5 Answers

  1. We define a sect as a group of believers of a particular religion, whose teachings differ from the mainstream trends of this religion, for example, whips and Orthodox Christians, Mennonites and Lutherans, etc. A sect does not have to be totalitarian, but it can be – if its community and teaching are concentrated around one charismatic leader who controls all aspects of the sect's life, in terms of faith and lifestyle.

    There are almost no similarities between the sect and the Masonic lodge at all: except that they are closed groups of people united by certain ideas, where newcomers are allowed according to certain rules – and it is also important that the surrounding society in most cases treats both with caution (but not always hostile), and there are a huge number of conspiracy theories around them.

    Sects usually engage in proselytizing (campaigning and recruiting new members), distribute literature, invite outsiders to their meetings, etc. Freemasons do not do this, on the contrary, in order to get to them, the candidate must voluntarily pass several stages of testing, and then they will decide whether to accept him or not. In sects, members are united by a common religious teaching, in Freemasons they are united only by common moral principles (mutual assistance, equality regardless of social status, the desire to improve in science and become morally better), but they do not have a common religion, everyone preserves and professes their usual religion, religion is not discussed in the lodge. Sects have either an elected council of elders or a charismatic leader. Freemasons only have elected and rotating leaders. In sects, there are different levels of hierarchy (community leader, elder, etc.), freemasons have degrees of initiation (they are not related to leadership positions, they are like ranks and positions in the army, not the same thing). Sects are connected horizontally with their co-religionists in other countries, communicate with them, make friends ,conduct joint projects, etc., and consider themselves one social group with them. Freemasons, too.�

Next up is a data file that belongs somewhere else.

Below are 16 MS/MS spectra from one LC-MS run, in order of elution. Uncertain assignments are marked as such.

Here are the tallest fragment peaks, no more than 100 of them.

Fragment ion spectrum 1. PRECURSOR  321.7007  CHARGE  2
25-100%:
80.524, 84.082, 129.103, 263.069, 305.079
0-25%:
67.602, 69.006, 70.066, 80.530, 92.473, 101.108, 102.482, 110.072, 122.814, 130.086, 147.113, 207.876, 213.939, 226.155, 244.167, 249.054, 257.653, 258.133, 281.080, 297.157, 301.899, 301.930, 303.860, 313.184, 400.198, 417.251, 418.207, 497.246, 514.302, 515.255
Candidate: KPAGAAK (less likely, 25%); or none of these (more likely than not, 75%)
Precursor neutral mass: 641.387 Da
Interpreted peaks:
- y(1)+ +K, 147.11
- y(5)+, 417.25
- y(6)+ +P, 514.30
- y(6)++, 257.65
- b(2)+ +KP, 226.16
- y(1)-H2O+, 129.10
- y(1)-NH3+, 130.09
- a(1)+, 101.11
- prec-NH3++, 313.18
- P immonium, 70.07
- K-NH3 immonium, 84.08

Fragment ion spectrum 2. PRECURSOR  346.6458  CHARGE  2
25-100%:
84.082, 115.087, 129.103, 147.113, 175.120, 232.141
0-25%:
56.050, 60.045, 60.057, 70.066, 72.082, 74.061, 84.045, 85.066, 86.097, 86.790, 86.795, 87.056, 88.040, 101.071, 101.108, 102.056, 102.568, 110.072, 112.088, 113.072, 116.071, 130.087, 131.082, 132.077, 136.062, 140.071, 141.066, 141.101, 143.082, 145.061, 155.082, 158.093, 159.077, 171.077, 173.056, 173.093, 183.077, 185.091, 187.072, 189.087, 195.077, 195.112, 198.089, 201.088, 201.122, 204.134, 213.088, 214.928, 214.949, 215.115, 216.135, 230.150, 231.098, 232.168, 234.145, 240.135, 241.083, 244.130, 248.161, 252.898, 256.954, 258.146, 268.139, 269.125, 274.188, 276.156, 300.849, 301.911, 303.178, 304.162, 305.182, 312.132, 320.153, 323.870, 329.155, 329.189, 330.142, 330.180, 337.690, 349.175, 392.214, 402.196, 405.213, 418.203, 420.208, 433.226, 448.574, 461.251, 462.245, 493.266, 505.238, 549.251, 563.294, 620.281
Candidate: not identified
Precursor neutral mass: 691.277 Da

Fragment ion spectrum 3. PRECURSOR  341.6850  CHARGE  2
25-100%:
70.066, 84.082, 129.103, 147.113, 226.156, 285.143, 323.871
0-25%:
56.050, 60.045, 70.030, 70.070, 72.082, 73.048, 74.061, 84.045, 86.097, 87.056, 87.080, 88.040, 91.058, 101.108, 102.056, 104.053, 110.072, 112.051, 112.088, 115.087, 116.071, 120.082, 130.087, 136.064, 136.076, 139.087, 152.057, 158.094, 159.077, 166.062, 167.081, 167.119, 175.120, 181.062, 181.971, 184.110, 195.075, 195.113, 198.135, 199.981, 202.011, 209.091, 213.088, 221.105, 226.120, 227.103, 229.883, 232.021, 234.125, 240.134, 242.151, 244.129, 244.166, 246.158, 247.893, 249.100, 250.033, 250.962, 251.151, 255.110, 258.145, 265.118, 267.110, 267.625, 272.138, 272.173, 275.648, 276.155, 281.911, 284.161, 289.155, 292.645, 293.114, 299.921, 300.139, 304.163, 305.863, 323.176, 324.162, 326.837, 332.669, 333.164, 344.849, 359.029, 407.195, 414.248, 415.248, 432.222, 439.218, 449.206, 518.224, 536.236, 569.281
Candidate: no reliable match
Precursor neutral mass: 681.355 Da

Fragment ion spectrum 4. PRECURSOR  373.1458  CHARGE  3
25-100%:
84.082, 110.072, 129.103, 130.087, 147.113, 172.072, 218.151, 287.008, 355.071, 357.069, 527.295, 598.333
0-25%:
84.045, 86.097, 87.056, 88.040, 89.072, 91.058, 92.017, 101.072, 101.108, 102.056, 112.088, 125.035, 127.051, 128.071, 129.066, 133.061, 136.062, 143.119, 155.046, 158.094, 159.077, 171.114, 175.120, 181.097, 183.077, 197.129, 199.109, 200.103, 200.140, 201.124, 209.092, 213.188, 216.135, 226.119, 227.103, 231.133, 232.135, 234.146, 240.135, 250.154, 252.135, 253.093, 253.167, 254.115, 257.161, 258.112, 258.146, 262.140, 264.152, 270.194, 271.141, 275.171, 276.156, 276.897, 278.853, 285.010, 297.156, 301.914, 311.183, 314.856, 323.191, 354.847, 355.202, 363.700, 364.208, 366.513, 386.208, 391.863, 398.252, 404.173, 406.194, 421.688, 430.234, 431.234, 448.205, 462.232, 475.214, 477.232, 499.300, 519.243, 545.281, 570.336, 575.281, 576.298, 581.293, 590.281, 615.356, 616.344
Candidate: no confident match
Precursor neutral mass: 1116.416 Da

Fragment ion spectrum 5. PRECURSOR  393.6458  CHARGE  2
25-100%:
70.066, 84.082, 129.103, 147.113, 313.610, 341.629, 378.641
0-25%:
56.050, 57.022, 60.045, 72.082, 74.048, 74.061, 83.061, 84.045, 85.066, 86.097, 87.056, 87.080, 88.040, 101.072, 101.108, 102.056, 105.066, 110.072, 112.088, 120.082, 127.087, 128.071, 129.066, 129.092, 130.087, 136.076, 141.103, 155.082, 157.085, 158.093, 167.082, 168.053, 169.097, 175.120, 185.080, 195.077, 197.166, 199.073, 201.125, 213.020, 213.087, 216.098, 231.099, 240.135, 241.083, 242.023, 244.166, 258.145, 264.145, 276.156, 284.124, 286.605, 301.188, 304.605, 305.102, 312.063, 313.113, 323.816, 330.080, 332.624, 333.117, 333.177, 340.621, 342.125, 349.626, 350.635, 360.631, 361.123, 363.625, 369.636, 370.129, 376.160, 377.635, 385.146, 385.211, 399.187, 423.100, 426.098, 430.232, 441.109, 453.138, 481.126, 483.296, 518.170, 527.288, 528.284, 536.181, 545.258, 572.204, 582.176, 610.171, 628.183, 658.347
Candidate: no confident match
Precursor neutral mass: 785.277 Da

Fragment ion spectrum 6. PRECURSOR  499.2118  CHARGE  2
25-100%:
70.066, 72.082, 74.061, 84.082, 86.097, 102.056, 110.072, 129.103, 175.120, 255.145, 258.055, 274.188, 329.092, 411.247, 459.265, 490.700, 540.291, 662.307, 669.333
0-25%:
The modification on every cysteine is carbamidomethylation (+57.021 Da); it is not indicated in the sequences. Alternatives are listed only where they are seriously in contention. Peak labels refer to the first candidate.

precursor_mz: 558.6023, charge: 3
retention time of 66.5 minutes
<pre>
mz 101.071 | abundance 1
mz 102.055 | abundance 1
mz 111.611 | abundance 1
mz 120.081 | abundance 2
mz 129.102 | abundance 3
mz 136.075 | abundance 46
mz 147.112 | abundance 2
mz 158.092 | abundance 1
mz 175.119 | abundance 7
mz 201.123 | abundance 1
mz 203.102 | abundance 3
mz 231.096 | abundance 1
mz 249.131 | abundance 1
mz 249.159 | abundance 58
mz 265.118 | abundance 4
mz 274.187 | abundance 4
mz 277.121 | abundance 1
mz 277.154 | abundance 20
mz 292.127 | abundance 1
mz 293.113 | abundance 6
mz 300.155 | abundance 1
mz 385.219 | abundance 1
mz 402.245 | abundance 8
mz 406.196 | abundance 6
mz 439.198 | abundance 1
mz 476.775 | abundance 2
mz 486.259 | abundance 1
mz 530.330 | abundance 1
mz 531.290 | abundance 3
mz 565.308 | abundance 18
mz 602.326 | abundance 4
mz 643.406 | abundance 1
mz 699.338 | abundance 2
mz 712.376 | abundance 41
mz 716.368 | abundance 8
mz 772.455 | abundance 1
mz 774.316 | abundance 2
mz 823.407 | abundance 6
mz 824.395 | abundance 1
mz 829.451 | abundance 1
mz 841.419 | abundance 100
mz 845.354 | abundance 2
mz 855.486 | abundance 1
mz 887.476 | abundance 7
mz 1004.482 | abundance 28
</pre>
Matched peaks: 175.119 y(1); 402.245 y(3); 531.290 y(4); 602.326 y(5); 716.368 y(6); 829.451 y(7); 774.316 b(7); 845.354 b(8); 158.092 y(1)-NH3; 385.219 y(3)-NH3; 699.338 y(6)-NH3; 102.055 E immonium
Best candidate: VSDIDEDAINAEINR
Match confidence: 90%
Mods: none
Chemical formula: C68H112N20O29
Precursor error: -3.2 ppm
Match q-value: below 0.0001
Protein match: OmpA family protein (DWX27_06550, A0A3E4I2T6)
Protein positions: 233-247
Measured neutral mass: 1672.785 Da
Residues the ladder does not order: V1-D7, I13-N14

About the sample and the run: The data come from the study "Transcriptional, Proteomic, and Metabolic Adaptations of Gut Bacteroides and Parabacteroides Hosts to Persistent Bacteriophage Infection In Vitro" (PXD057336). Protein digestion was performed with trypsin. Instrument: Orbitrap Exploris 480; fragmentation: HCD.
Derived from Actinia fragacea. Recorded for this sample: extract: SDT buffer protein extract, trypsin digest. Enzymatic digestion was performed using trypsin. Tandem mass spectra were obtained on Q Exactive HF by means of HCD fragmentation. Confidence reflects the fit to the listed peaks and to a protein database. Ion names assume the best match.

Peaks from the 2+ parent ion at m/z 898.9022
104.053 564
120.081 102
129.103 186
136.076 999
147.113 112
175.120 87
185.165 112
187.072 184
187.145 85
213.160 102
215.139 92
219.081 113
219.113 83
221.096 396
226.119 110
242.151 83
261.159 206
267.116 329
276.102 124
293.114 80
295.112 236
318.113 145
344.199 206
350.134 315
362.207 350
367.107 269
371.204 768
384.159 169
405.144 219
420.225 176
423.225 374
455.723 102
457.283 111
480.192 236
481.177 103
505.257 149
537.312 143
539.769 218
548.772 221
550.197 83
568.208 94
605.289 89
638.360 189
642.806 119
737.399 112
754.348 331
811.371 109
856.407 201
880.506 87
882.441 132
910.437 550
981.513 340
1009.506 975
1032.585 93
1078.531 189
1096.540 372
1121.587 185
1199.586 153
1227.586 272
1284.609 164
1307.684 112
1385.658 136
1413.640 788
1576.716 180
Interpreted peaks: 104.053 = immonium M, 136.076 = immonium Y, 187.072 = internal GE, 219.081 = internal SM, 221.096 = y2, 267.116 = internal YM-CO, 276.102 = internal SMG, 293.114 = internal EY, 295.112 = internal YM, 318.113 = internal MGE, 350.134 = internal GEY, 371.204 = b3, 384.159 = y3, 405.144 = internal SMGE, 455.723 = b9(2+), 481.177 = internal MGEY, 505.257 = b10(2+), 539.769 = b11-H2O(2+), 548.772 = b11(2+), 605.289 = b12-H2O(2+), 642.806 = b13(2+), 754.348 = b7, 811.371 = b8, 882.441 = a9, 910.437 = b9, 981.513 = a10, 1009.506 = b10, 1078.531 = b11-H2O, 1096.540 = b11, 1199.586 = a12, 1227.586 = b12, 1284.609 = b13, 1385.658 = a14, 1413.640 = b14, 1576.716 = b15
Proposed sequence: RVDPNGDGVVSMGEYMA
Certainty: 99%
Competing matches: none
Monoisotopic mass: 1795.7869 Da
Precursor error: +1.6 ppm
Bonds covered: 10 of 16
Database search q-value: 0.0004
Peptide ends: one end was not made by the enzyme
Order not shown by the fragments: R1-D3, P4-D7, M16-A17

It would be more correct to compare Freemasons not with sects, but with debating social clubs, such as societies of young scientists at any university faculty. They are very different people who come together in the evenings to discuss philosophical questions, to invest together in the publication of a book, but at the same time the society is ancient, so it has beautiful clothes and rituals that attract new candidates there.

  2. A sect is a very simple organization, usually short-lived. It often focuses on a single person or a particularly extreme idea. Very often they are deceptive so that the leaders of the sect can get a profit from the participants.

    Freemasonry, on the other hand, is a much more complex and large movement, almost a religion, like Scientology. Like any other religion, Freemasonry is beyond individuals, time, states, and situations. Freemasons perform their rites both as prisoners in concentration camps and as leaders of supranational entities, while the sect is not capable of such a thing. The sect clings to each other, tries to close down, recruit, seal up its supporters so that everyone is visible, whereas Freemasonry can be practiced by anyone without knowing 95% of other Masons.